Small Wars Journal

American Way of War

The American Way of Irregular War - By LTG Charles Cleveland and Daniel Egel

Thu, 07/30/2020 - 8:55pm

The American Way of Irregular War: An Analytical Memoir

By LTG Charles Cleveland and Daniel Egel

Dave Maxwell Commentary: 

There is no other "report" that identifies the essence of the problems we face and offers big ideas for solutions. (I put "report" in quotes because it is unlike any report and as noted it is an analytic memoir). Everyone who writes about these issues (most researchers. admire the problem — none have lived it). This report uses real world experience to tell the story (which is a key element here because the "case studies" tell the story and that is the best way to influence people — to see what is real and tangible rather than theoretical or some dry historical recounting). Furthermore those with some experience who write about these issues do not come close to the level of expertise in multiple theaters. There is no senior leader who has put this much intellectual sweat into analyzing the problems and recommending sound and concrete solutions. There is so much meat in this report to drive thinking and debate. Some may not like the recounting of some stories, some may not like the recommendations but all who read this will benefit. The perspective from the depth experience combined with the intellectual rigor ensures this report will make a significant contribution to the future study of the American Way of Irregular Warfare.

Source: Charles T. Cleveland and Daniel Egel, The American Way of Irregular War: An Analytical Memoir. Santa Monica, CA: RAND Corporation, 2020.  



American irregular warfare is the United States' unique and, in recent times, troubled approach to conflict in which armed civilian or paramilitary forces, and not regular armies, are the primary combatants. In most forms, it emphasizes the importance of local partnerships and gaining legitimacy and influence among targeted populations. It is thus a critical capability in contests in which populations, rather than territory, are decisive.

This memoir explores the strengths and limitations of America's current irregular warfare capability and provides recommendations for what the United States must do to develop the world-class American way of irregular war it needs. This analysis is based on a detailed examination of Lieutenant General Charles T. Cleveland's career, the majority of which was spent with U.S. Special Forces, and his experiences in Europe during the Cold War, Bolivia, El Salvador, Operation Just Cause, Bosnia, and Operation Iraqi Freedom, as well as in command of 10th Special Forces Group, Special Operations Command South, Special Operations Command Central, and U.S. Army Special Operations Command.

The United States, despite the admirable performance of civilian and military tactical-level irregular warfare formations, has failed to achieve its strategic objectives in nearly every population-centric military campaign during the past 40 years. The memoir concludes that the reason for this consistent failure is that the United States lacks the concepts, doctrine, and canon necessary to be effective in population-centric conflicts and as a result is not well organized for irregular warfare.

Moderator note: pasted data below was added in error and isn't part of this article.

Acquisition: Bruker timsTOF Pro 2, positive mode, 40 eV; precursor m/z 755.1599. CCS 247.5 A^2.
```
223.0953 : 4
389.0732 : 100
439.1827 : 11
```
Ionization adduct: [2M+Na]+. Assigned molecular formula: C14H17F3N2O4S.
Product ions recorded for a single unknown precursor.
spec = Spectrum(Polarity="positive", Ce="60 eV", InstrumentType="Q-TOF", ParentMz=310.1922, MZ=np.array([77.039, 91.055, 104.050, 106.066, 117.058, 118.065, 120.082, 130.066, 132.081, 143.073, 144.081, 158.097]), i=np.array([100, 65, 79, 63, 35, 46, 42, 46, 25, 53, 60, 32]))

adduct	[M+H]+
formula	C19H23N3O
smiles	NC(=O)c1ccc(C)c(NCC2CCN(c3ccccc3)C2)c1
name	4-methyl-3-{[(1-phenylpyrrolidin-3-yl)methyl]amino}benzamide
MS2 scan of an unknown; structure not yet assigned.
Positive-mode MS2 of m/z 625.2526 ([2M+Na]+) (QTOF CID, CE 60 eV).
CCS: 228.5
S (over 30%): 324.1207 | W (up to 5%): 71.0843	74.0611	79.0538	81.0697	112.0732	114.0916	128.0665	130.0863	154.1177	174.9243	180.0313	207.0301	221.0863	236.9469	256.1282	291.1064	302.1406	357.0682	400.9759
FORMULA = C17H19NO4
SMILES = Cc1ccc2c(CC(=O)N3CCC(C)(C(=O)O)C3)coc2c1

In the wake of the coordination breakdown that led to the failed Operation Eagle Claw and the intelligence failure that led to September 11, action by Congress and the support of the President were needed to drive reforms. This memoir concludes that Congress and the President will need to act again. To provide a proactive defense against the irregular warfare campaigns of U.S. enemies and the necessary offensive potential to destabilize Great Power adversaries, the country must turn to, and not away from, the American way of irregular war.

Table of Contents

  • Chapter One


  • Chapter Two

    Irregular Warfare and the Cold War in Europe

  • Chapter Three

    Bolivia and the Department of Defense's Entry into the War on Drugs

  • Chapter Four

    El Salvador and the Fight Against Communism in the Americas

  • Chapter Five

    Panama and the Transition from Traditional to Irregular

  • Chapter Six

    The Decade of Delusion and My Pentagon Wars

  • Chapter Seven

    Peacekeeping in Bosnia and the Reemergence of Irregular Warfare

  • Chapter Eight

    Unconventional Warfare in the War on Terror

  • Chapter Nine

    Special Operations Campaigning in Latin America

  • Chapter Ten

    At the Vanguard of American Irregular Warfare

  • Chapter Eleven

    Shepherding America's Irregular Warfare Capability

  • Chapter Twelve

    Key Observations

  • Chapter Thirteen


  • Chapter Fourteen


The High-Tech Arsenal of Democracy: Economic Strength and Scientific Innovation in the Evolution of Modern Warfare

Sat, 04/18/2020 - 8:39pm
The ability to leverage financial capabilities to bankroll both technological innovation and large-scale production of war materiel has increasingly driven the evolution of modern warfare. There is every indication that these interdependent elements will continue to have an even greater impact on the international security environment in the 21st century and beyond.

About the Author(s)

Casualty Aversion, The Challenge in Medical Planning for LSCO

Sat, 06/08/2019 - 2:23am
Future military success hinges on the American military’s ability to understand the underpinnings of casualty aversion as a component of the American way of war and be able to accept more risk with health care assets on the battlefield. This essay describes the American way of war, the development of casualty aversion, and its implications for LSCO.

About the Author(s)